Emotional effects

Students juggle seven classes, after school sports, clubs, and sometimes even jobs or volunteer work, causing them to feel overwhelmed. Taking AP classes fuels this massive load of stress. In fact, students sometimes give up sports or other activities just to be able to keep up with the work in these classes. Teachers often argue that students put themselves into this position of stress, however the student does not always have full control over this decision. They face a great deal of external pressures from peers, parents, administrators, and college admissions pressuring them to take to this rigorous course load. Even if the student is not fully on board with taking an AP class, they often feel like it is a necessary action. Maclehose also mentioned how he has seen in students and his own son an increase in the pressure students must manage especially when faced with the workload that comes with AP classes.

The constant pressure of having to prepare for a single exam at the end of the course puts too much weight on the future. We work the whole year to be prepared for this single test that determines whether we receive college credit or not. Colleges do not, however, look at the grade you receive in the class which is a better representation of the knowledge you have obtained throughout the course. Anything can happen on a single day that might inhibit one’s ability to perform to the test.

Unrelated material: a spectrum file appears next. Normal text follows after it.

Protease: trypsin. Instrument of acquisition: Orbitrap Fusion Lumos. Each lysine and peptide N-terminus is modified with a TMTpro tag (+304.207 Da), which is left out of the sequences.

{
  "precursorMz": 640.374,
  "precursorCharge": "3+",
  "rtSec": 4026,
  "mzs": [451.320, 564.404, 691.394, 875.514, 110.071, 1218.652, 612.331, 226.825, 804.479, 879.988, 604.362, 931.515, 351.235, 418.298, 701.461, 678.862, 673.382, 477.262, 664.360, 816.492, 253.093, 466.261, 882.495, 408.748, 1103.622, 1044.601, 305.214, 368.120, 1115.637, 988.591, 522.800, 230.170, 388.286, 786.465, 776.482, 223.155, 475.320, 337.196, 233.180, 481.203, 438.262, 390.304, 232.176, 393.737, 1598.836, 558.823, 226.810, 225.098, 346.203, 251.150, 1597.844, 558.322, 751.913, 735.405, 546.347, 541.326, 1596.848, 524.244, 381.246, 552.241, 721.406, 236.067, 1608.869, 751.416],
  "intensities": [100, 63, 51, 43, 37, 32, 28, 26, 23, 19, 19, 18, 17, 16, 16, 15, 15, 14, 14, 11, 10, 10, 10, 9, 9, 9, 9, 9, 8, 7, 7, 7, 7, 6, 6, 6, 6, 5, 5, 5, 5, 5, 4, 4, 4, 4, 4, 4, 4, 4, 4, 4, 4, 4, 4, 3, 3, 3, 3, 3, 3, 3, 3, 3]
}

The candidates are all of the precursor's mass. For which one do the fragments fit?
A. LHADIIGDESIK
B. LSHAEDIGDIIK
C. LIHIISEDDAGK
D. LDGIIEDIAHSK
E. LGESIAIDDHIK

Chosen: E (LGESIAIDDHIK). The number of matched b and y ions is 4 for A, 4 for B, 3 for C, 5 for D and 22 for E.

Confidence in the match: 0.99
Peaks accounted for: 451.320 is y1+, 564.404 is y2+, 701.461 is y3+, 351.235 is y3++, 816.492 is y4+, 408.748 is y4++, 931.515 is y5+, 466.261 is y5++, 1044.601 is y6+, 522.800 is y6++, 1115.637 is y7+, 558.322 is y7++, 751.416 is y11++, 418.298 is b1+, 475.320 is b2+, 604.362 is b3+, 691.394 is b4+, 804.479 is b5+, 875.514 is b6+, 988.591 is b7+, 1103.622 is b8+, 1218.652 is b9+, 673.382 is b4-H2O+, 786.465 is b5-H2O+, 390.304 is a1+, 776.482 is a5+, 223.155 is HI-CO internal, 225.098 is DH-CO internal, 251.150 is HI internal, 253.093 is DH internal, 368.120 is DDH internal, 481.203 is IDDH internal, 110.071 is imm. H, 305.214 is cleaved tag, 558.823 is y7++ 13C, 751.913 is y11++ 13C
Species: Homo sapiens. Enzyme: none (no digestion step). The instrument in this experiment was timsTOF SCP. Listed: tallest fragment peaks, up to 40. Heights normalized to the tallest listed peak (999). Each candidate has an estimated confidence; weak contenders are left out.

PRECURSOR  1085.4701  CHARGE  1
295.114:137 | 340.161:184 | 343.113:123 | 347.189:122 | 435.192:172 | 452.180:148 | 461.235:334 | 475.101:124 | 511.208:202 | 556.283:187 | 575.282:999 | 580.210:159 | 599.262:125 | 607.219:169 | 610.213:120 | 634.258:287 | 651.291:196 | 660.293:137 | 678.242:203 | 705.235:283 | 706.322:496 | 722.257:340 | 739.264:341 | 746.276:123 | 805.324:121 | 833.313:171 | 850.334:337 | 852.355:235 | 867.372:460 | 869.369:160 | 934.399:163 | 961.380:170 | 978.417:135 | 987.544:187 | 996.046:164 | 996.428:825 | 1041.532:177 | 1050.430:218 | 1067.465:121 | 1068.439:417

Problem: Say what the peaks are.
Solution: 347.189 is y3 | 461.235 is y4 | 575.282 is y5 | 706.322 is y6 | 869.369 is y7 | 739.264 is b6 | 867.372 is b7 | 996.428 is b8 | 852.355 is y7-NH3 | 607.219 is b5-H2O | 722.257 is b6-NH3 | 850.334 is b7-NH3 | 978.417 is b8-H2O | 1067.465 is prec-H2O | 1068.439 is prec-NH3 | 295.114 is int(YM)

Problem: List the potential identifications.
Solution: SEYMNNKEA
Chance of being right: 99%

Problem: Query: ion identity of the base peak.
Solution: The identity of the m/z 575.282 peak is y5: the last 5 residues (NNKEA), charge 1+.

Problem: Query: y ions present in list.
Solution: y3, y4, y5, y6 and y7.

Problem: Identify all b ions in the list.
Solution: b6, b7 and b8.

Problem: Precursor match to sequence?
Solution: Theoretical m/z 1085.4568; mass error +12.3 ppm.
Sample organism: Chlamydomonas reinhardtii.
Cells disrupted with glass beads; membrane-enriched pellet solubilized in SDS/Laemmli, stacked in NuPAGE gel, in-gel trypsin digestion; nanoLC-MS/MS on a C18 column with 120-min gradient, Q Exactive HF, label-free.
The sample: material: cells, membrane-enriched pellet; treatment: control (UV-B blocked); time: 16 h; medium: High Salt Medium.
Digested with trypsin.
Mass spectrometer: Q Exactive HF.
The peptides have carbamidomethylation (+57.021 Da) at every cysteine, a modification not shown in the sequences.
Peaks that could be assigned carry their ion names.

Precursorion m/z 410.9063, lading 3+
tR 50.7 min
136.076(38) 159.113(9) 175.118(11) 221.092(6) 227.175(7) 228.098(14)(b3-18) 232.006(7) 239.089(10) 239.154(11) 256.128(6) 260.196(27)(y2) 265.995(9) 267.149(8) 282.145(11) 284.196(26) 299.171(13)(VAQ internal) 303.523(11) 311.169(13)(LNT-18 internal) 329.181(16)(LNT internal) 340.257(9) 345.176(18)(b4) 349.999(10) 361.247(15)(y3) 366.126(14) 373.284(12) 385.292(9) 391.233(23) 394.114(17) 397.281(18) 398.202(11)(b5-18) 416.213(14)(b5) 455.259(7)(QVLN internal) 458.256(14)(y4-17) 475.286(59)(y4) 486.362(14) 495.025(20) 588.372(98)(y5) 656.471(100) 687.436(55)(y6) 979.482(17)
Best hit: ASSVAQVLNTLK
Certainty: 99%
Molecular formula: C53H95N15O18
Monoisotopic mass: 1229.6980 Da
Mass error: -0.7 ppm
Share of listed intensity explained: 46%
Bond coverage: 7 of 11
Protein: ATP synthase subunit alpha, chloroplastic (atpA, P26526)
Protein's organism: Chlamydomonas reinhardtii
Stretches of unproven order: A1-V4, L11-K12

Number of subjects offered and interests

According to  the College Board Website, one of the benefits of taking AP courses is that they help students “dig deeper into subjects that interest them, and learn to tap their creativity and their problem-solving skills to address course challenges.” There are 38 AP courses and 27 of those are offered at Stamford High. With so many options, students should not feel pressured to take classes in subjects that do not interest them. Yet, all these options seem to have become funneled into a few select courses that students feel they are “required” to take. According to the 2017 Stamford Public Schools Advanced Placement Report, core subjects such as AP Language and Composition and AP World History had over 50 students while AP art courses and concentrated subjects like Physics C (mechanics-based) had no more than 5 students taking them. If the goal of College Board is to truly allow students to further explore their future interests, that doesn’t seem to be happening in reality.


AP classes are not all bad, but there are certain aspects of them that the school system should address. If these flaws can be sorted out, AP courses may become much more influential in a student’s education.